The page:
The three seedlings.
Black walnut (Juglans nigra) is interesting partly because it is an allelopathic plant. (Definition alert: Allelopathy refers to the ability of some plants to produce toxic substances that can affect other nearby plants. It's one way to beat competition for space, light, etc.) Black walnut produces juglone, a chemical that can be toxic to certain sensitive plants such as tomatoes. The West Virginia University Extension Service has a list of plants that are sensitive to juglone and some that are tolerant.

By July the three seedlings were green and sturdy. In September, they were ready for planting.

We chose sites back along the nature trail, put them in the ground and caged them to give them a better chance at survival. The rest is up to them.

Just planted on Sept. 7.

Now, the leaves have dropped and without the cage, you'd be hard-pressed to locate the seedling.

Saturday, October 9, 2010

Seventh Day October

Dakota leads the way from the stream back to the house on an unseasonably warm Oct. 7. 
We've entered a new season, and already it feels like it's slipping away. Autumn won't wait; you have to be ready to get the most pleasure out of the changing colors and the extraordinary light. Choosing plants at sillydoggarden includes consideration of fall color. You'll see some of our choices in the slide show/album. And you'll see some of the borrowed landscape that adds so much depth to the garden this time of year. As always, check it out in the sidebar at top right.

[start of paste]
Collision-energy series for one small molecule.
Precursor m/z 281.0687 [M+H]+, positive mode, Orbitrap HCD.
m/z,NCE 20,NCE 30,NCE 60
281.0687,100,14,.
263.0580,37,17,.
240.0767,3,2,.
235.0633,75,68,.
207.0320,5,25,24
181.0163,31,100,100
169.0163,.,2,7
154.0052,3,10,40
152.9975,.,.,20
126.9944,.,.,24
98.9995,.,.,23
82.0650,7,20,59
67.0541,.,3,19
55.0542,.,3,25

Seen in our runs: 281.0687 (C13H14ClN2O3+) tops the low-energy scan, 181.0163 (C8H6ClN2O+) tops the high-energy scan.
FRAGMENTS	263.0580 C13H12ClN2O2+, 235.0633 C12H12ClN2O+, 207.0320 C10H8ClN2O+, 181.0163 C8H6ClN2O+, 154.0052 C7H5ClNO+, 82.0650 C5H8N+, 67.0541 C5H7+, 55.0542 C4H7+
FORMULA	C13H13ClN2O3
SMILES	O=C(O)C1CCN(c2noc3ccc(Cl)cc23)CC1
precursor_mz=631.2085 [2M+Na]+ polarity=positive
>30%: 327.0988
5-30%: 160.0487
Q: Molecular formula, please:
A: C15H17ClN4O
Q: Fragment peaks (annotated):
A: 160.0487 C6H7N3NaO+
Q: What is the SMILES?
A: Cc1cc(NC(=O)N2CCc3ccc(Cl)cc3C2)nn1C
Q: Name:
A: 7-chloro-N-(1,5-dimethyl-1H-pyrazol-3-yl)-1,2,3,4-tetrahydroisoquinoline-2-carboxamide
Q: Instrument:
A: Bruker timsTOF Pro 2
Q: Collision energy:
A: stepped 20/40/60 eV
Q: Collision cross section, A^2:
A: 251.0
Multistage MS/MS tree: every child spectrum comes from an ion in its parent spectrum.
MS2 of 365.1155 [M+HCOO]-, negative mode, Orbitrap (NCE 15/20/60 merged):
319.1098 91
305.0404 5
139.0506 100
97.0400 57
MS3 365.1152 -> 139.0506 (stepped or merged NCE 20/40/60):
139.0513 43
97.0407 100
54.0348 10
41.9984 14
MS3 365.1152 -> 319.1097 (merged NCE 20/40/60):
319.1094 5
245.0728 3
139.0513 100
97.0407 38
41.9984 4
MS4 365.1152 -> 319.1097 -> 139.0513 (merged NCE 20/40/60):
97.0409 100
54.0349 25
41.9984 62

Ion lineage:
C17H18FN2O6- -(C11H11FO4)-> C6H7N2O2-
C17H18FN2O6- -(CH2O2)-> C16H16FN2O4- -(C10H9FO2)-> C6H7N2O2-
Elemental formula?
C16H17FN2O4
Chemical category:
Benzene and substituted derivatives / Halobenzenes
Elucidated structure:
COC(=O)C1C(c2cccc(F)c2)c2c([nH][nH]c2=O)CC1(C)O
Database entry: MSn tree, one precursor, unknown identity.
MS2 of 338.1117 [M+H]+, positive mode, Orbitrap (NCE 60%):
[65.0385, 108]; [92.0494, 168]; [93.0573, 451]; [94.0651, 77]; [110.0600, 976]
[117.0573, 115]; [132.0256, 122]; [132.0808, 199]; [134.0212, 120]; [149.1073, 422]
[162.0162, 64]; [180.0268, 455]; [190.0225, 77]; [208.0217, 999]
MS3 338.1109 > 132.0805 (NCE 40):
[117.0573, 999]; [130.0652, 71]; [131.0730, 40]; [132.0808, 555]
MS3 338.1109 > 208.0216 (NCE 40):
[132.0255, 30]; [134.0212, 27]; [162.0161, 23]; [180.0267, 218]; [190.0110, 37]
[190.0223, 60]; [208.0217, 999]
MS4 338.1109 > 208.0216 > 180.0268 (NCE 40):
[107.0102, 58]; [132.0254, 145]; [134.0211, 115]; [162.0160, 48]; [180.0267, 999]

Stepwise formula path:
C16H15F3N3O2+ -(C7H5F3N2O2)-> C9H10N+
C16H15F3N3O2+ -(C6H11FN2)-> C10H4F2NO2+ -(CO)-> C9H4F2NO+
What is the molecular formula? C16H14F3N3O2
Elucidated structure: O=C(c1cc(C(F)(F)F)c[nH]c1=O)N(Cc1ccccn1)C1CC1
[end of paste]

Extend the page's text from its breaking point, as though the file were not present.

Monday, October 4, 2010

Night visitor

Caught redhanded! A raccoon made a bold, but unsuccessful, attempt on a birdfeeder on a recent night.

The silly dog was first to notice the raccoon on the deck the other night. Out on the final-before-bedtime pee, Dakota stepped out the side door, stopped, turned toward the deck and stuck his nose in the air. Something was amiss, he seemed to be saying. Then I heard the thumping.

Suspecting raccoons, I got Dakota back in the house and then got the camera. Sure enough, there was one, balancing on the deck railing with his back to the house. A feeder full of sunflower seeds dangled above him. He seemed to be in no hurry to leave, so I snapped a few photos, took Dakota out front to do his business and then took another look. Still there. Still there an hour later. Are we that scary?